Terry Allen 39 (8 Mar 2005): Charley Ford (Chemistry): I never had him as a teacher but when I was in the Upper Fifth he was the form master. I remember that on one morning prior to prayers we were in class waiting our cue to go into the Hall and I was sitting in the front row (for some reason I was always made to sit in the front) Mr Ford was directly in front of me, about 3 feet away, and as you do, I accidentally pulled a cigarette out of my pocket which fell to the floor. Keeping my eyes firmly on him I reached down and blindly retrieved the cigarette. Whew! that was a close one.
Wilkes Walton 36 (26 Oct 2006): The ammunition train explosion at Soham station on 2 June 1944 involved Mr Ford as he was ARP Post Warden. The explosion was heard in Cambridge where I was on my RAF Short Course at Emmanuel, having left school at Easter. Dink Palmer [SG37] remembers his bedroom window being blown in.
Richard Watts (also a Soham lad [SG39]) passed on to me a book But for Men Such as These, by Anthony Day (SB Publications, 1994). The introduction says "The title words were spoken by the Reverend Fletcher Boughey in Soham church on Sunday 4th June 1944 in preface to his tribute to the four brave railwaymen who, two days earlier, had saved the town of Soham from virtual destruction". The list of acknowledgements includes Ann Jarman (née Ford) and Pat and Les Seal [SG32].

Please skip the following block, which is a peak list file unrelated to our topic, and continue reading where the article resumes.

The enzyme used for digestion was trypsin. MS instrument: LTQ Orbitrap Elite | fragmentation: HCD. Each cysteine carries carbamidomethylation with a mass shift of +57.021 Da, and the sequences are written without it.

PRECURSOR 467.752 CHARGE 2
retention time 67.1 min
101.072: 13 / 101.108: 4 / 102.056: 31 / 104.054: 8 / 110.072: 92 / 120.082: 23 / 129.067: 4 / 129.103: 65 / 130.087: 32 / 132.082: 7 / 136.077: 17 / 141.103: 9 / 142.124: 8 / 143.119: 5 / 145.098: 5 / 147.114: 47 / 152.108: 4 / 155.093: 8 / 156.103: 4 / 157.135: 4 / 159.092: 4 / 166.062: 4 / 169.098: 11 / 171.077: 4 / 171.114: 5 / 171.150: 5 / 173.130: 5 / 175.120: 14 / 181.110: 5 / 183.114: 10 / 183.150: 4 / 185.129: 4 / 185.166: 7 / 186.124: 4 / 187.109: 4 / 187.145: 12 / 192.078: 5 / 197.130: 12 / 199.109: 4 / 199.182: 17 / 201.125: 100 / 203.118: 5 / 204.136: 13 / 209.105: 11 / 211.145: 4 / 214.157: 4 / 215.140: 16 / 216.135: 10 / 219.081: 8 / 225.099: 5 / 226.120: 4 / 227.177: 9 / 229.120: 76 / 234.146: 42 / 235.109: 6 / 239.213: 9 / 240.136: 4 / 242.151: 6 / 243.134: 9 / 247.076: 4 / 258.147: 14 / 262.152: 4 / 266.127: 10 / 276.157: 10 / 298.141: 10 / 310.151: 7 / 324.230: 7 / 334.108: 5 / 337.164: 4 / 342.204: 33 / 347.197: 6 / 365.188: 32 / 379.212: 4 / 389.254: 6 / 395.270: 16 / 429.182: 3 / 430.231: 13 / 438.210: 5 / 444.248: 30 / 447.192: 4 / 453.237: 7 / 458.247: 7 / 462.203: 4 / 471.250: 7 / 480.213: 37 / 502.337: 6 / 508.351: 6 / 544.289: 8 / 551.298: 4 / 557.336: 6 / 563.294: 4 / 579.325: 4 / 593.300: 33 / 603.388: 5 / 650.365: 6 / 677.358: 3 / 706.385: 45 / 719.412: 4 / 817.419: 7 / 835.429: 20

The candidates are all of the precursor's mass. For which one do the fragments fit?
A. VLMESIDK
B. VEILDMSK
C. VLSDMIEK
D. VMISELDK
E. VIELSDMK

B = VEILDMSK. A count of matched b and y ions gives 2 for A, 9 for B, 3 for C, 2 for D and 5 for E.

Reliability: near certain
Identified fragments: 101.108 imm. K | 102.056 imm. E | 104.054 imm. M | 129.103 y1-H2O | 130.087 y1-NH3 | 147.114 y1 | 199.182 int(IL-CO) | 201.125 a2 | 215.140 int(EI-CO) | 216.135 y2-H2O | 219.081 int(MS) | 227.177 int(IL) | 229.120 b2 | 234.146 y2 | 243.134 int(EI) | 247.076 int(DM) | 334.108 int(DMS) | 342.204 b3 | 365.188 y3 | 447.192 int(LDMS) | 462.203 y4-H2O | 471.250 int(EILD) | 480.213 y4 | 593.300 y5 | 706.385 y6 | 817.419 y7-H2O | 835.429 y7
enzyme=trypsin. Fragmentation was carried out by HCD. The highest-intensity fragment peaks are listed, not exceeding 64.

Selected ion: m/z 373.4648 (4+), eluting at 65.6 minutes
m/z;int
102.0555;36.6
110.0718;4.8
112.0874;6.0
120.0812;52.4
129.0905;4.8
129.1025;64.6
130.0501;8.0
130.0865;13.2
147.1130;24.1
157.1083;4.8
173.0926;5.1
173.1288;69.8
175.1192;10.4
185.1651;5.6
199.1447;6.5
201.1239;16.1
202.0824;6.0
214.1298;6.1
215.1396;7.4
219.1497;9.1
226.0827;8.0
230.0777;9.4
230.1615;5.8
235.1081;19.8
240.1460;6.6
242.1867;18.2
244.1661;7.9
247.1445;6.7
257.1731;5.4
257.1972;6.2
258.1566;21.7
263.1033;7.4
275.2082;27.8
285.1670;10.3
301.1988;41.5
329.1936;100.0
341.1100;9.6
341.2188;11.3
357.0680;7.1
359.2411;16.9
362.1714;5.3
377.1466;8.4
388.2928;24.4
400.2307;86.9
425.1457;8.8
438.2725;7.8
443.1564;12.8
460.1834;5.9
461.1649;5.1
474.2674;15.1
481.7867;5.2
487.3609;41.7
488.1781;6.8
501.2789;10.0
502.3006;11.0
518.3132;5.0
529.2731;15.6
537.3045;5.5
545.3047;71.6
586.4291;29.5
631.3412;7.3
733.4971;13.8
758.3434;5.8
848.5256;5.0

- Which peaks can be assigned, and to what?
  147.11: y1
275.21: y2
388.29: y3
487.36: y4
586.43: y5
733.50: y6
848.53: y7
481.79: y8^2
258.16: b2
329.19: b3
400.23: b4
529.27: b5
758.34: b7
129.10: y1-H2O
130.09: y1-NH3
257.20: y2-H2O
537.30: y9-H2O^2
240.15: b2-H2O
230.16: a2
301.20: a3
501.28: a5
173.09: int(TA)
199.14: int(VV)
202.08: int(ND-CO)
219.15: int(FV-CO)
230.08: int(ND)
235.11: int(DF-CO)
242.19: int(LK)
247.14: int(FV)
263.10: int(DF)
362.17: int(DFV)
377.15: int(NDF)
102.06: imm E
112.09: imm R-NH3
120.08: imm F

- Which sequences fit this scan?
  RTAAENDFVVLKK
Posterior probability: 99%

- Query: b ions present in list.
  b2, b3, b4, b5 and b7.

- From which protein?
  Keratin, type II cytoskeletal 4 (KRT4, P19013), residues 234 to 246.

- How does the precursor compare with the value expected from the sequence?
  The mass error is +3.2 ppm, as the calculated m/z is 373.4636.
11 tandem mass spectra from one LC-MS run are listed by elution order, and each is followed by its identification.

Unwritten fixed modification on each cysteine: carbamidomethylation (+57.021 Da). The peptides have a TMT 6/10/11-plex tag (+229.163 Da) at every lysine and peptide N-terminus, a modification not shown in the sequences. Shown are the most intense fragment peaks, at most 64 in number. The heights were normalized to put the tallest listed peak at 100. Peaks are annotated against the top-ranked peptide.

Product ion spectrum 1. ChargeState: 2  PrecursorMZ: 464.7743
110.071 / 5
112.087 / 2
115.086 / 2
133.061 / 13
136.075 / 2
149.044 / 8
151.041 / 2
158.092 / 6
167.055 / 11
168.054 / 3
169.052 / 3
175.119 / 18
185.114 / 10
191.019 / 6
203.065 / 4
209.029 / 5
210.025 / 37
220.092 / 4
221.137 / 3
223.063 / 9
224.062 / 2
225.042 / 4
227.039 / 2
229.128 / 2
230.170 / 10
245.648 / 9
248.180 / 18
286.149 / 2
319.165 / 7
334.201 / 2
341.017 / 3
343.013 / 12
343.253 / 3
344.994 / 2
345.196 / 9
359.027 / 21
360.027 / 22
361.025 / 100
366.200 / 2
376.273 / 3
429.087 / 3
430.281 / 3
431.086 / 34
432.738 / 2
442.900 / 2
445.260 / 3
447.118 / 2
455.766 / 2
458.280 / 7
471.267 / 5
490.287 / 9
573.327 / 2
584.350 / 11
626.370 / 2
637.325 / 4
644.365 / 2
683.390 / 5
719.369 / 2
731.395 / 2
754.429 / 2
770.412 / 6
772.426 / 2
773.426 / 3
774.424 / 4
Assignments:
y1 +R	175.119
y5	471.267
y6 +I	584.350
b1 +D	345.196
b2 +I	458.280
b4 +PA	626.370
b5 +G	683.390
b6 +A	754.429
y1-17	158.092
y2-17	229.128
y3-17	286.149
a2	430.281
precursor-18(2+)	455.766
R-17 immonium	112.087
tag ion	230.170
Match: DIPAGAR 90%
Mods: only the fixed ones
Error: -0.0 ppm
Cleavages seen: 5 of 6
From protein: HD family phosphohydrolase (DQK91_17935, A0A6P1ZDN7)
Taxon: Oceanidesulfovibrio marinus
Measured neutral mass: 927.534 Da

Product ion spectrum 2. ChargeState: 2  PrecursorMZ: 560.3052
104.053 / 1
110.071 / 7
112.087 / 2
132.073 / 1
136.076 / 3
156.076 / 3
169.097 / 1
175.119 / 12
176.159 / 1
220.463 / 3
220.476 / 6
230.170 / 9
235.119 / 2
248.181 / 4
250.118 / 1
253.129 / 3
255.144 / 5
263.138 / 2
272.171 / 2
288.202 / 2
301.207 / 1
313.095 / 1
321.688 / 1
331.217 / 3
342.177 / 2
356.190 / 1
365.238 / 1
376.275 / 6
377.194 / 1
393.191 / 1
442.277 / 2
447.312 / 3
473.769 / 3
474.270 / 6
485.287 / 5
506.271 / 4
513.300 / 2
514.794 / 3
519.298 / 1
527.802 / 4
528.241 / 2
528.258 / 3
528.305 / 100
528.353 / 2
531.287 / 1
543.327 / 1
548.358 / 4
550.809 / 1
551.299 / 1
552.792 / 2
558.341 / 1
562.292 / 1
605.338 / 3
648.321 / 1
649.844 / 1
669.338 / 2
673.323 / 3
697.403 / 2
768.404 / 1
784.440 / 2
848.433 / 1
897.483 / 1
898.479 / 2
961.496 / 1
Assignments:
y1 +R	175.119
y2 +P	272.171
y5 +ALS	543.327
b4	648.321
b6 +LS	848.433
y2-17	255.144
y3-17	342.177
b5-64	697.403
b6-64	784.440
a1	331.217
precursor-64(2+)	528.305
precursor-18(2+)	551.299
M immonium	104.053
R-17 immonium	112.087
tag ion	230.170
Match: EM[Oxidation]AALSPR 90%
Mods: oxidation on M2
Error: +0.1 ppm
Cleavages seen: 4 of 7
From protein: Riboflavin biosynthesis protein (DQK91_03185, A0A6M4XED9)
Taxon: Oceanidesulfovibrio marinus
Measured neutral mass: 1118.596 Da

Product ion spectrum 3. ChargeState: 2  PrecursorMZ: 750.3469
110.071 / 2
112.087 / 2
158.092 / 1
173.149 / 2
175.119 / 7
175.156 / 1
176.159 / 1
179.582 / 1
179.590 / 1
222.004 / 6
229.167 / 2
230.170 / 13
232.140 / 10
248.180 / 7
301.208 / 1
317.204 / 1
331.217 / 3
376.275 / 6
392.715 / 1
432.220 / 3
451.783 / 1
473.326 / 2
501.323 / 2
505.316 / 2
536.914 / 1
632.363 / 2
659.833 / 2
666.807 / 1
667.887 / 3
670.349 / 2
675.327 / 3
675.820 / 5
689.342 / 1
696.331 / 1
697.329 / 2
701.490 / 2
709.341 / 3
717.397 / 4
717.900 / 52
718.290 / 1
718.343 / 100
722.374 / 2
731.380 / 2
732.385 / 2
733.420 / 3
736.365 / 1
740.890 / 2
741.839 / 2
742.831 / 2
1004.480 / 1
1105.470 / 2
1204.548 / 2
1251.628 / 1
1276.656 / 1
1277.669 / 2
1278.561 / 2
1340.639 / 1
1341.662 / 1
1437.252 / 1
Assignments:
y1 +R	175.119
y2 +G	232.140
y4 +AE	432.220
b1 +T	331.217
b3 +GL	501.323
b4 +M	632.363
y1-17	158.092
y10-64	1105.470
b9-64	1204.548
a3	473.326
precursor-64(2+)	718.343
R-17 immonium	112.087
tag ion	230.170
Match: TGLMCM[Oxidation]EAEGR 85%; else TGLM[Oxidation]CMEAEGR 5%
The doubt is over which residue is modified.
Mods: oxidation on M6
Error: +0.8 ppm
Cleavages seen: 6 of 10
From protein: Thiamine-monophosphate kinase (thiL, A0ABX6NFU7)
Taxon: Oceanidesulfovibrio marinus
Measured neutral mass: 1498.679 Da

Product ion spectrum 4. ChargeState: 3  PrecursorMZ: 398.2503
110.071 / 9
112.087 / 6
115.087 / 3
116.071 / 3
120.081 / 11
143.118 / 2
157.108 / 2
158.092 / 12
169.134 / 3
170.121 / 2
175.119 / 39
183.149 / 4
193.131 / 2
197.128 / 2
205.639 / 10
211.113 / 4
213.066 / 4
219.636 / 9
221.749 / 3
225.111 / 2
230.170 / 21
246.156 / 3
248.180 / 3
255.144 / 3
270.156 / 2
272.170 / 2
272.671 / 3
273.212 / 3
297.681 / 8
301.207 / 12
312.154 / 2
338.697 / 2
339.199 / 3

On p29 the book says "John Ford, the Biology and Chemistry Master and Deputy Headmaster at the Grammar School awoke in the belief , like many another, that this was a bombing from the air, inexplicably without siren warning. As ARP Post Warden he pulled his trousers over his pyjamas and cycled down Clay Street over glass - without getting a puncture - and joined the helpers. For a few days he was apt to be known as 'Bluey' for the colour of those pyjamas showing below his trousers. There had to be moments to ease the strain."
David Hobbs 49 (17 Nov 2009): Thank you for making Ann Jarman's presentation at the 2009 reunion available on the web-site. It is a fascinating account.
Those of us at school in 1953 knew that the C of C. J. Ford was not C for Charlie.
His predecessor as Second Master, 'Bish' Johnson, made a farewell speech in the Assembly Hall (the Conservatory) in which he let his hair down (metaphorically speaking!) and said "You might not know that Mr Ford, who is taking over from me, is not a Charlie, he is a Cecil". This was a revelation to us all, and poor Mr Ford hung his head in embarrassment.
from a late 1920s School photo
from the 1935 School photo
from the 1937 School photo
from the 1946 School photo
from the 1949 School photo
from the 1952 School photo
from the 1954 School photo
from the 1956 School photo
from the 1960 School photo
from the 1965 School photo
Charlie Ford, Summer 1968
see also the talk by one of his daughters, Mrs Ann Jarman, at the 2009 SG Dinner
if you can add to this page please contact the editor
last updated 23 Sep 2012